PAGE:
It’s certainly true that Explorer is used by far more people than Firefox (due to it’s being part of the Windows operating system) so one could argue that, all things being equal, choosing the minority browser is the sensible choice because it offers a smaller (and thus less tempting) pool of potential victims to malware writers.
Ensuring that the browser is up to date can help minimize security risks, but perhaps the most interesting feature of Firefox from a security perspective is the possibility of enhancing the browser’s security with the addition of browser extensions or add-ons. Of course any add-ons risks adding new vulnerabilities, but if they protect against known problems at the expense of possibly adding as-yet unknown ones, then the trade-off may well be worth it.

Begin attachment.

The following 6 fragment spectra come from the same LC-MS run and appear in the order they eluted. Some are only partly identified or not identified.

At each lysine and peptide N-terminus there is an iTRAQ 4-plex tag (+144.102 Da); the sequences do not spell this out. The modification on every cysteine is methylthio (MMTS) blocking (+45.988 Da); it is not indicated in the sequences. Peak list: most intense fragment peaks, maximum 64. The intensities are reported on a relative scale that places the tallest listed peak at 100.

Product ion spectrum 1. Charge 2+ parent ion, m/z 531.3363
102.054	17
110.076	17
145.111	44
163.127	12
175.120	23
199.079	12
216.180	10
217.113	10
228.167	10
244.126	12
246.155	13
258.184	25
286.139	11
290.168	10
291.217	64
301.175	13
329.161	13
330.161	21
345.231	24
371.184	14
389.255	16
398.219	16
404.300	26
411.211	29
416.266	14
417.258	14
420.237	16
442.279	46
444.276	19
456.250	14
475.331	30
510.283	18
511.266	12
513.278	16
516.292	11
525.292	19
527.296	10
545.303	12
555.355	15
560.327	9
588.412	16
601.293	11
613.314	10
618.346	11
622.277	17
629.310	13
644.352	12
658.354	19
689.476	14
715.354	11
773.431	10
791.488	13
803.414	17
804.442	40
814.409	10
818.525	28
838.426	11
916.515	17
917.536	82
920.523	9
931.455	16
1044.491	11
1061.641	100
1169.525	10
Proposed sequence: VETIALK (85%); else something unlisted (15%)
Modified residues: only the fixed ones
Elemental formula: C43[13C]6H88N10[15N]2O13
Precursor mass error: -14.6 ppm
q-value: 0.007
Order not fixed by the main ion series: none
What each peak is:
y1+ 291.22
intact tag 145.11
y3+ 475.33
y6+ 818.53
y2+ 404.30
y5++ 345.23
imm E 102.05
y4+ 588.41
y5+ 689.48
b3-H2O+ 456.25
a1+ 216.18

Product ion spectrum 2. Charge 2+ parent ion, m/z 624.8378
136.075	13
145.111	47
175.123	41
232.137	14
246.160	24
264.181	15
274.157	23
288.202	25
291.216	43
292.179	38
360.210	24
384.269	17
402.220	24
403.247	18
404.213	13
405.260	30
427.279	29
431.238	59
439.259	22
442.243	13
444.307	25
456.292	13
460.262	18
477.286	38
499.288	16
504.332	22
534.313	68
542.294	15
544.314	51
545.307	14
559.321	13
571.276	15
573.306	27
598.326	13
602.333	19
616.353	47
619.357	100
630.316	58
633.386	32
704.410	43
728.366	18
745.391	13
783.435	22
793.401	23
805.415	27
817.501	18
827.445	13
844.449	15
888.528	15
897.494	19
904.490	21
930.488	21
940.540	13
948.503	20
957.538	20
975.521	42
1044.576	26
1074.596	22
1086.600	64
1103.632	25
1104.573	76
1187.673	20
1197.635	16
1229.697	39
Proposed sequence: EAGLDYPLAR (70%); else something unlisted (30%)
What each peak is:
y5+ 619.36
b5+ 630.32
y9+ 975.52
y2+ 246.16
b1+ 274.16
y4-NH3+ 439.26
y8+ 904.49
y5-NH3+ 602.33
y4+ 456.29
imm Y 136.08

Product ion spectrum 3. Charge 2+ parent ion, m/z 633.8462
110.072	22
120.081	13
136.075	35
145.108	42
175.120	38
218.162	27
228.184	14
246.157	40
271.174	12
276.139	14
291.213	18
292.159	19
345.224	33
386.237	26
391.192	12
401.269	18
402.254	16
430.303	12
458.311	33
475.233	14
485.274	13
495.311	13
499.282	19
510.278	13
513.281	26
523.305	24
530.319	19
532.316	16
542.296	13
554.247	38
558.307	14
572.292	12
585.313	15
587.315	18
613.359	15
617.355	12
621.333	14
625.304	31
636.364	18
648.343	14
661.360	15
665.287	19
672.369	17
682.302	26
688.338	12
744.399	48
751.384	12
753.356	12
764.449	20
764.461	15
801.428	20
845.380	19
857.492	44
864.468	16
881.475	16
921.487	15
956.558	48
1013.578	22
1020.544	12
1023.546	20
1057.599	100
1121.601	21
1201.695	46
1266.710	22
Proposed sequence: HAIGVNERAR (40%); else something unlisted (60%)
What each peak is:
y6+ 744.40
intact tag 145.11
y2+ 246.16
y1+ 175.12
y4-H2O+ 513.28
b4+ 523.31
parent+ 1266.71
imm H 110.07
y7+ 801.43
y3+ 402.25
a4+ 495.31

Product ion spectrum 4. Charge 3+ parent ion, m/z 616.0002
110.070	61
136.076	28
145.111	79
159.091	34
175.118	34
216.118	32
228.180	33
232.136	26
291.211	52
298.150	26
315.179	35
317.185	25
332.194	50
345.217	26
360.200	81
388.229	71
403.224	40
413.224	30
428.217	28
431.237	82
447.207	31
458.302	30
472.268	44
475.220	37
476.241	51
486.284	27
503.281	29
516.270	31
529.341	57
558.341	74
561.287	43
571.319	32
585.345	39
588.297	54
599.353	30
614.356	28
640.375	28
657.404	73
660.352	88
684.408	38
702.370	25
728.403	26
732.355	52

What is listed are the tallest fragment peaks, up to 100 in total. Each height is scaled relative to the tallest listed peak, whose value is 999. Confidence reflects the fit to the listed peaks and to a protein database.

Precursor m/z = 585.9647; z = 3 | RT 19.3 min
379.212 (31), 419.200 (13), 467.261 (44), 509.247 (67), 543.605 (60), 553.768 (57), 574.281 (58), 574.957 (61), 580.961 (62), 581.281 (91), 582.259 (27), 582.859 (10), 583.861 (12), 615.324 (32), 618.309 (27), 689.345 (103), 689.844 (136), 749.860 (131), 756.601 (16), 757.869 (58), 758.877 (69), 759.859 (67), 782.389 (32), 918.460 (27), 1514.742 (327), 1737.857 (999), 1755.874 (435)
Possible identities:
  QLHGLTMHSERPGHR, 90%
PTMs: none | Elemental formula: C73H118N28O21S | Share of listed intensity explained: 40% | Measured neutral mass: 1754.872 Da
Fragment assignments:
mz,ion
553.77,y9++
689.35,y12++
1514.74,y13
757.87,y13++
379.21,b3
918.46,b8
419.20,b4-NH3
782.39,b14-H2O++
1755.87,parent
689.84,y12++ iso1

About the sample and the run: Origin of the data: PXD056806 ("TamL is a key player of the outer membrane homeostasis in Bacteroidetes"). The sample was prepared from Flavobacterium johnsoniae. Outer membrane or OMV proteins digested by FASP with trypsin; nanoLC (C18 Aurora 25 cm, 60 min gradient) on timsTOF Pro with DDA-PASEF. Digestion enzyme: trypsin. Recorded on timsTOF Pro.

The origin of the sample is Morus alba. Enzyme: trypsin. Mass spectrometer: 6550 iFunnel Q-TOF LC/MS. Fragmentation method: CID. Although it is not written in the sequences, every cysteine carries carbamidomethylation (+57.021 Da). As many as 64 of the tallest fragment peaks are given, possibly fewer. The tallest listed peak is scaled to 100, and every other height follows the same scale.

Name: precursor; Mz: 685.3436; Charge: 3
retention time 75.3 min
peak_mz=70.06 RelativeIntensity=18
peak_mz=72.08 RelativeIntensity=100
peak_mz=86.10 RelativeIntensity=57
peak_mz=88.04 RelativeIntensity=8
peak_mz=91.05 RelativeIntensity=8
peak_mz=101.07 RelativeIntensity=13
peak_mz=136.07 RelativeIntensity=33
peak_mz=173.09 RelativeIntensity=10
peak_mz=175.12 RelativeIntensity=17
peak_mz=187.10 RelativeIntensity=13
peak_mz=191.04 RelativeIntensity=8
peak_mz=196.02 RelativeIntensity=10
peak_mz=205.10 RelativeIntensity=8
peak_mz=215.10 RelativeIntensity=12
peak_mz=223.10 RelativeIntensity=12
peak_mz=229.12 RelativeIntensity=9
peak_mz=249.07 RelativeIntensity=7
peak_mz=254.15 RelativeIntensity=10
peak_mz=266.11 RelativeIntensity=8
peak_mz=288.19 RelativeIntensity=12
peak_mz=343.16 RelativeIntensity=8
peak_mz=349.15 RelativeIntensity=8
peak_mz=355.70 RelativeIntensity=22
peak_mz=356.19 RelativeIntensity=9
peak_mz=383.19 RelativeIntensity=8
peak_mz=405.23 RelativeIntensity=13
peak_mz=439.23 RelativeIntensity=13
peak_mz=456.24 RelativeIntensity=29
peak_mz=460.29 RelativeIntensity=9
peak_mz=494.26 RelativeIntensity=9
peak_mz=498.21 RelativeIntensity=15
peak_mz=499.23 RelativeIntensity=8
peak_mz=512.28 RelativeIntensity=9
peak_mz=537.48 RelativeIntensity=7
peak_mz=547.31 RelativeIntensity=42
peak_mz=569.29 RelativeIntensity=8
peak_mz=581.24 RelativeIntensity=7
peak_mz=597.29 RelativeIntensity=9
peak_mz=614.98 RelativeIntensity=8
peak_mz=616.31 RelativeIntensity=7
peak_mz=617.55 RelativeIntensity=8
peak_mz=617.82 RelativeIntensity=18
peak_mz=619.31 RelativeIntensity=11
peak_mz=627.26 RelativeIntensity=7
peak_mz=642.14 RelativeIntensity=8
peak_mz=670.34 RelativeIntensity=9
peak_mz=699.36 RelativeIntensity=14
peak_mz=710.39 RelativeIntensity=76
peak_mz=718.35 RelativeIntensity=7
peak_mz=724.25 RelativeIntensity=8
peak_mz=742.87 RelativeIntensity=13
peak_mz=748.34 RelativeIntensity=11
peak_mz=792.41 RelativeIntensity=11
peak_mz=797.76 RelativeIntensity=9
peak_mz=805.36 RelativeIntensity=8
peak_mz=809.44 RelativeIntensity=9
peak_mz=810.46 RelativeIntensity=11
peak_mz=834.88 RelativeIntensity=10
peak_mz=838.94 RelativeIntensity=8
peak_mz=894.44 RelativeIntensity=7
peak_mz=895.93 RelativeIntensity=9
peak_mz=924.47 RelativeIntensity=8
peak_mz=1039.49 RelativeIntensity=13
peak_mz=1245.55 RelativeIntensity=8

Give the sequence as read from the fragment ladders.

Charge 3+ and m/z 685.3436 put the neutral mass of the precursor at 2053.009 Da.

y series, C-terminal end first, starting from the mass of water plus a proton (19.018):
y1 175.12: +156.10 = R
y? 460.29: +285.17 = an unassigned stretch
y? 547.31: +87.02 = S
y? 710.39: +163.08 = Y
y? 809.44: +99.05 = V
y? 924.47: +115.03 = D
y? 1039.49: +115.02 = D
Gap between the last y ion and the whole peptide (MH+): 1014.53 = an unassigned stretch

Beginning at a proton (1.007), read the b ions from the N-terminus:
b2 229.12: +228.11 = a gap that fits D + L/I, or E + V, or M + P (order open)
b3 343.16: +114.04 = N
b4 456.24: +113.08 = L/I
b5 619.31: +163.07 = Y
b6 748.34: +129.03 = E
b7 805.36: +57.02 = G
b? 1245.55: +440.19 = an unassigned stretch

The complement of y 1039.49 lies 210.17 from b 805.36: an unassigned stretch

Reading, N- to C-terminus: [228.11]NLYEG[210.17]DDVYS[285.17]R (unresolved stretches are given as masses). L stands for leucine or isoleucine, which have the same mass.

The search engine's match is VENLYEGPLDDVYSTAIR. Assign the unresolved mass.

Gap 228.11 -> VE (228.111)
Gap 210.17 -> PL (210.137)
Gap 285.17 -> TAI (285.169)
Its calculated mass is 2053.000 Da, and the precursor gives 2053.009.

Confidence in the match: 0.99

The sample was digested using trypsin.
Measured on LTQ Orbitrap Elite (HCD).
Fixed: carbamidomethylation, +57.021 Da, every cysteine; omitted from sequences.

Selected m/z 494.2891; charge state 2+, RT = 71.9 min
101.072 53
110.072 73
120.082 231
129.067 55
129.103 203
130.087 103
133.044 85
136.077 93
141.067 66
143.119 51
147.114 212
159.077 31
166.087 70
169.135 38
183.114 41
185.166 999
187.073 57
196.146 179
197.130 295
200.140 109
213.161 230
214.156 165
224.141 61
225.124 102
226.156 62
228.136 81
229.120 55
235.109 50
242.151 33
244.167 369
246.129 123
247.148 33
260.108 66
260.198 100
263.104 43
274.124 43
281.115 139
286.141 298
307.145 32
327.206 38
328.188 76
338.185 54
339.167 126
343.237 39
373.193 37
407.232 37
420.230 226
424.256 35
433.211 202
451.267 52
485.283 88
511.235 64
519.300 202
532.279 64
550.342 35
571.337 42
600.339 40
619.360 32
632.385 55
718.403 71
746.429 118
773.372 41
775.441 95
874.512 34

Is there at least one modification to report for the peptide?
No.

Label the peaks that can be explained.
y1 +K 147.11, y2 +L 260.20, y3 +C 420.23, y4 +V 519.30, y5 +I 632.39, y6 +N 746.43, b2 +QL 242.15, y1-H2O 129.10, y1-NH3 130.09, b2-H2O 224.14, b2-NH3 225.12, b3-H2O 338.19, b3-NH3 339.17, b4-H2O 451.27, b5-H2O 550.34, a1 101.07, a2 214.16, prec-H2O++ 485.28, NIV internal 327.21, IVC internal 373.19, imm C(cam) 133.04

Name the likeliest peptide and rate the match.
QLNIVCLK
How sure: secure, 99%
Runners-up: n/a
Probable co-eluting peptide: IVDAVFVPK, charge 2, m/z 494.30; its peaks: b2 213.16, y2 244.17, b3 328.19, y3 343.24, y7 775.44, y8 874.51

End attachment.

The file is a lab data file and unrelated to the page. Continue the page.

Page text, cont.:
With that proviso, here are some important add-ons to consider for anyone browsing the Web outside a trusted network and to protect against Web-based exploits as well as more general security risks. All are available from http://addons.mozilla.org.
NoScript also protects against Cross Site Scripting attacks, and ClickJacking (also known as UI Redressing) attacks that cause users to click on buttons that are obscured by other page elements.
2. CS Lite
This simple add-on allows users to selectively or globally block cookies from websites, and view edit and delete them directly from the status bar. It does for cookies what NoScript does for scripts and plug-ins.